The above article is a ten minute read and probably helpful relationship advice. princeHerman says probably because, although no relationship is perfect, his comes darn close. The reason pH is commenting at all is the metaphoric core of love. Maybe he just doesn’t get it.He does identify strongly with the opening:
In 1967, John Lennon wrote a song called, “All You Need is Love.” He also beat both of his wives, abandoned one of his children, verbally abused his gay Jewish manager with homophobic and anti-semitic slurs, and once had a camera crew film him lying naked in his bed for an entire day.
Thirty-five years later, Trent Reznor from Nine Inch Nails wrote a song called “Love is Not Enough.” Reznor, despite being famous for his shocking stage performances and his grotesque and disturbing videos, abstained from all drugs and alcohol, married one woman, had two children with her, and then cancelled entire albums and tours so that he could stay home and be a good husband and father.
One of these two men had a clear and realistic understanding of love. One of them did not. One of these men idealized love as the solution to all of his problems. One of them did not. One of these men was probably a narcissistic asshole. One of them was not.
In our culture, many of us idealize love. We see it as some lofty cure-all for all of life’s problems. Our movies and our stories and our history all celebrate it as life’s ultimate goal, the final solution for all of our pain and struggle. And because we idealize love, we overestimate it. As a result, our relationships pay a price.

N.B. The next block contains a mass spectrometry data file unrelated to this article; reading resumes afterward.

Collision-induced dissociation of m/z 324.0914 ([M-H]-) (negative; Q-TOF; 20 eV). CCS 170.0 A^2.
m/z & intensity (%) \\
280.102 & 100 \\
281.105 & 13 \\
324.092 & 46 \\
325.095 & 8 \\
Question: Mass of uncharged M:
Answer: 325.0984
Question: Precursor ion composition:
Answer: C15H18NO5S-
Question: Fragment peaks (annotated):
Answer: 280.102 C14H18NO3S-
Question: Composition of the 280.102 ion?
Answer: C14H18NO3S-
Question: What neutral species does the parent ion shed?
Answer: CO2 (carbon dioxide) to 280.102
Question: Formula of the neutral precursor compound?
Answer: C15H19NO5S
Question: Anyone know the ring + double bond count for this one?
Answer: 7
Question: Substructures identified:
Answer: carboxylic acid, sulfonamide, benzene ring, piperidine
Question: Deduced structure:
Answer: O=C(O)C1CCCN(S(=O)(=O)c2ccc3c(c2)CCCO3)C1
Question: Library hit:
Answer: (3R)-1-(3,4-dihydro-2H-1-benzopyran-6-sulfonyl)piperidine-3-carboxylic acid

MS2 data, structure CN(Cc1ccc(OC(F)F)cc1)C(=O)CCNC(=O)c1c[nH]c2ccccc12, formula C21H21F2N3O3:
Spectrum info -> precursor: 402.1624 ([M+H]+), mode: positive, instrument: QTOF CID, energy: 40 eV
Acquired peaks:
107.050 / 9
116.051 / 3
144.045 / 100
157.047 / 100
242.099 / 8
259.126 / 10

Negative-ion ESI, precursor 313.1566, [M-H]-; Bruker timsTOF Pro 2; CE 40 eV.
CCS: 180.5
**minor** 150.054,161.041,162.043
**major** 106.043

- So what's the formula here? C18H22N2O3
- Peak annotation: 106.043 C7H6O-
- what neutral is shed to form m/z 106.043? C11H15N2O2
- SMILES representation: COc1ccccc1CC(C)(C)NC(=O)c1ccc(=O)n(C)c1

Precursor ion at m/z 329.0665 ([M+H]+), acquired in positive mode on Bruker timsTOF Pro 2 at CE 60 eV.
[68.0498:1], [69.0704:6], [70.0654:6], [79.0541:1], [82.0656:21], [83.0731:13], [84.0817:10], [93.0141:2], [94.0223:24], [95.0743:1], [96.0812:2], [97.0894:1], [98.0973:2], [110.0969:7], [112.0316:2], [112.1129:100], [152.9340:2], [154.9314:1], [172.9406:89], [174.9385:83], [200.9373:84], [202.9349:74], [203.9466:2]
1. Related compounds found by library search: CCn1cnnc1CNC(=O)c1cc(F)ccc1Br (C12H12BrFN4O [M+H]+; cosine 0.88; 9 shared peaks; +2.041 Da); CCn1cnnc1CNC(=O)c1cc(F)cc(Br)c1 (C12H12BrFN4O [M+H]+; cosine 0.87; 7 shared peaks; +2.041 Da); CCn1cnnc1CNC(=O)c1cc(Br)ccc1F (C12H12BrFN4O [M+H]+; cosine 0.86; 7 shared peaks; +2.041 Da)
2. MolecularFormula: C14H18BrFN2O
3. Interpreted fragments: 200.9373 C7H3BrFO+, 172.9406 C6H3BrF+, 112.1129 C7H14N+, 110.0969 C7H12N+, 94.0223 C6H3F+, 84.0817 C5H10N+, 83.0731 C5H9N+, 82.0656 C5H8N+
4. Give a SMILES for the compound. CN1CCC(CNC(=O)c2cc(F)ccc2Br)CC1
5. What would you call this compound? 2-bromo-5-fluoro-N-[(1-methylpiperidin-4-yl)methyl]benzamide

When we believe that “all we need is love,” then like Lennon, we’re more likely to ignore fundamental values such as respect, humility and commitment towards the people we care about. After all, if love solves everything, then why bother with all the other stuff — all of the hard stuff?
But if, like Reznor, we believe that “love is not enough,” then we understand thathealthy relationships require more than pure emotion or lofty passions. We understand that there are things more important in our lives and our relationships than simply being in love. And the success of our relationships hinges on these deeper and more important values. “…
There used to be a woman with whom princeHerman was friendly. When she’d meet people she’d ask them what their core was. The only answer she would accept as correct was love. princeHerman’s answer was often respect, but rarely ‘love’. He thought her concept was flawed.
Similarly dear friends toss the term “love you” into routine greetings and it can cause pH some discomfort. It often feels disingenuous either giving or receiving.
In contrast, princeHerman loves calling sex ‘making love’. Fleeting and casual maybe, but real and physically chemically measurable.